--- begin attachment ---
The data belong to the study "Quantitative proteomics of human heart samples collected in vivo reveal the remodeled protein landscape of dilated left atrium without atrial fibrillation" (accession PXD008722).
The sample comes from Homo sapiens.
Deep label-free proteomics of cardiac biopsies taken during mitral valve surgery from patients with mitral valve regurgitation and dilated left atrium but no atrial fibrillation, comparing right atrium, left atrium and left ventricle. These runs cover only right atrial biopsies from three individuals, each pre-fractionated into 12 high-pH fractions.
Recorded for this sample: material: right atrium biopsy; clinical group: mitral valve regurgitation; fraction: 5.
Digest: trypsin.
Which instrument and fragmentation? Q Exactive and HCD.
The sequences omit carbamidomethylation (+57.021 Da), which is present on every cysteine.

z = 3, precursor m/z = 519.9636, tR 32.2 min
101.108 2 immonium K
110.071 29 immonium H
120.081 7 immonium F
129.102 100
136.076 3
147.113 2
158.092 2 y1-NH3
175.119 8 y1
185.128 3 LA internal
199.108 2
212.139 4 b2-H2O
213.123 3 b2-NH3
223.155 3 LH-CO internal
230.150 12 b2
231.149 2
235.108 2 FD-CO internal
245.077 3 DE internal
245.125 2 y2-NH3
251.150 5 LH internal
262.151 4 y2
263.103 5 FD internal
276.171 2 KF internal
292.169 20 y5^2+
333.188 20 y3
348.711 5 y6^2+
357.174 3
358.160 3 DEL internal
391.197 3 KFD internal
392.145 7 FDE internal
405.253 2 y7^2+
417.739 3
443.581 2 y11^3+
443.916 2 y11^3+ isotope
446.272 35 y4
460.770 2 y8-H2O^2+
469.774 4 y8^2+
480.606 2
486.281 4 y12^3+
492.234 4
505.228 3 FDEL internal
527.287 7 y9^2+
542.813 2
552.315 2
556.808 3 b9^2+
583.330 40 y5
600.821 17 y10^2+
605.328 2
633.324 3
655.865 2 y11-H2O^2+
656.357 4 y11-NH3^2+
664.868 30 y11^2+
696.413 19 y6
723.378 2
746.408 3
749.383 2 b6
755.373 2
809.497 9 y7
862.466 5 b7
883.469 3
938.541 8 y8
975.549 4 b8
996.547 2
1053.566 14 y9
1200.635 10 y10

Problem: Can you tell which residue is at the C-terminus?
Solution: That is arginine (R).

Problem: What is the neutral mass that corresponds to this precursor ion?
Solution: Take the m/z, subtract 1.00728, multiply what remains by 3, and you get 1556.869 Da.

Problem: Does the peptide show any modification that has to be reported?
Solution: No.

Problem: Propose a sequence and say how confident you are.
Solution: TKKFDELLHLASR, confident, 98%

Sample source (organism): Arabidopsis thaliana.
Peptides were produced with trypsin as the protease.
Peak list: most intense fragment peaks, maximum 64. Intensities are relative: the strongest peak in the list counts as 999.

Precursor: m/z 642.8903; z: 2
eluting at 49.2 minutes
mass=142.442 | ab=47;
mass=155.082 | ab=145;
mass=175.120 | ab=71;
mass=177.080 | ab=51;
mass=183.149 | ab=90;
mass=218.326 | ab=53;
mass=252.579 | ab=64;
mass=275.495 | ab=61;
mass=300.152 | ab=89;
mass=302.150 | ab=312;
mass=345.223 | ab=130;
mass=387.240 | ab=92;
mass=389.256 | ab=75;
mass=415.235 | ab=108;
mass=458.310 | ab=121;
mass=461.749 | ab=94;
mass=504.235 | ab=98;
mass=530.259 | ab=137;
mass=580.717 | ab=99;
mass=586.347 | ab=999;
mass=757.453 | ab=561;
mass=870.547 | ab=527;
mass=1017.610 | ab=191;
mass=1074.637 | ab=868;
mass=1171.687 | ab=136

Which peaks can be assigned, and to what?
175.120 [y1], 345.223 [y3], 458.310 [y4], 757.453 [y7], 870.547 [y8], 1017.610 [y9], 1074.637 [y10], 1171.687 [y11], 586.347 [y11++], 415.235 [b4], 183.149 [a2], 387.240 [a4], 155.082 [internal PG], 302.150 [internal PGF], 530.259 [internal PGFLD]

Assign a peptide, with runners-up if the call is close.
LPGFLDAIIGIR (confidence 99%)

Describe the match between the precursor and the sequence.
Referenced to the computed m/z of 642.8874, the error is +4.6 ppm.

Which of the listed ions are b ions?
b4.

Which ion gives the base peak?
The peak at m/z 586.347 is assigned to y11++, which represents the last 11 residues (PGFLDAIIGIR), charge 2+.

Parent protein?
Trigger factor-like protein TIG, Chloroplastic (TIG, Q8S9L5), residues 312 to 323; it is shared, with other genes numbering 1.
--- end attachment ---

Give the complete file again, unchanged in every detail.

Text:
The data belong to the study "Quantitative proteomics of human heart samples collected in vivo reveal the remodeled protein landscape of dilated left atrium without atrial fibrillation" (accession PXD008722).
The sample comes from Homo sapiens.
Deep label-free proteomics of cardiac biopsies taken during mitral valve surgery from patients with mitral valve regurgitation and dilated left atrium but no atrial fibrillation, comparing right atrium, left atrium and left ventricle. These runs cover only right atrial biopsies from three individuals, each pre-fractionated into 12 high-pH fractions.
Recorded for this sample: material: right atrium biopsy; clinical group: mitral valve regurgitation; fraction: 5.
Digest: trypsin.
Which instrument and fragmentation? Q Exactive and HCD.
The sequences omit carbamidomethylation (+57.021 Da), which is present on every cysteine.

z = 3, precursor m/z = 519.9636, tR 32.2 min
101.108 2 immonium K
110.071 29 immonium H
120.081 7 immonium F
129.102 100
136.076 3
147.113 2
158.092 2 y1-NH3
175.119 8 y1
185.128 3 LA internal
199.108 2
212.139 4 b2-H2O
213.123 3 b2-NH3
223.155 3 LH-CO internal
230.150 12 b2
231.149 2
235.108 2 FD-CO internal
245.077 3 DE internal
245.125 2 y2-NH3
251.150 5 LH internal
262.151 4 y2
263.103 5 FD internal
276.171 2 KF internal
292.169 20 y5^2+
333.188 20 y3
348.711 5 y6^2+
357.174 3
358.160 3 DEL internal
391.197 3 KFD internal
392.145 7 FDE internal
405.253 2 y7^2+
417.739 3
443.581 2 y11^3+
443.916 2 y11^3+ isotope
446.272 35 y4
460.770 2 y8-H2O^2+
469.774 4 y8^2+
480.606 2
486.281 4 y12^3+
492.234 4
505.228 3 FDEL internal
527.287 7 y9^2+
542.813 2
552.315 2
556.808 3 b9^2+
583.330 40 y5
600.821 17 y10^2+
605.328 2
633.324 3
655.865 2 y11-H2O^2+
656.357 4 y11-NH3^2+
664.868 30 y11^2+
696.413 19 y6
723.378 2
746.408 3
749.383 2 b6
755.373 2
809.497 9 y7
862.466 5 b7
883.469 3
938.541 8 y8
975.549 4 b8
996.547 2
1053.566 14 y9
1200.635 10 y10

Problem: Can you tell which residue is at the C-terminus?
Solution: That is arginine (R).

Problem: What is the neutral mass that corresponds to this precursor ion?
Solution: Take the m/z, subtract 1.00728, multiply what remains by 3, and you get 1556.869 Da.

Problem: Does the peptide show any modification that has to be reported?
Solution: No.

Problem: Propose a sequence and say how confident you are.
Solution: TKKFDELLHLASR, confident, 98%

Sample source (organism): Arabidopsis thaliana.
Peptides were produced with trypsin as the protease.
Peak list: most intense fragment peaks, maximum 64. Intensities are relative: the strongest peak in the list counts as 999.

Precursor: m/z 642.8903; z: 2
eluting at 49.2 minutes
mass=142.442 | ab=47;
mass=155.082 | ab=145;
mass=175.120 | ab=71;
mass=177.080 | ab=51;
mass=183.149 | ab=90;
mass=218.326 | ab=53;
mass=252.579 | ab=64;
mass=275.495 | ab=61;
mass=300.152 | ab=89;
mass=302.150 | ab=312;
mass=345.223 | ab=130;
mass=387.240 | ab=92;
mass=389.256 | ab=75;
mass=415.235 | ab=108;
mass=458.310 | ab=121;
mass=461.749 | ab=94;
mass=504.235 | ab=98;
mass=530.259 | ab=137;
mass=580.717 | ab=99;
mass=586.347 | ab=999;
mass=757.453 | ab=561;
mass=870.547 | ab=527;
mass=1017.610 | ab=191;
mass=1074.637 | ab=868;
mass=1171.687 | ab=136

Which peaks can be assigned, and to what?
175.120 [y1], 345.223 [y3], 458.310 [y4], 757.453 [y7], 870.547 [y8], 1017.610 [y9], 1074.637 [y10], 1171.687 [y11], 586.347 [y11++], 415.235 [b4], 183.149 [a2], 387.240 [a4], 155.082 [internal PG], 302.150 [internal PGF], 530.259 [internal PGFLD]

Assign a peptide, with runners-up if the call is close.
LPGFLDAIIGIR (confidence 99%)

Describe the match between the precursor and the sequence.
Referenced to the computed m/z of 642.8874, the error is +4.6 ppm.

Which of the listed ions are b ions?
b4.

Which ion gives the base peak?
The peak at m/z 586.347 is assigned to y11++, which represents the last 11 residues (PGFLDAIIGIR), charge 2+.

Parent protein?
Trigger factor-like protein TIG, Chloroplastic (TIG, Q8S9L5), residues 312 to 323; it is shared, with other genes numbering 1.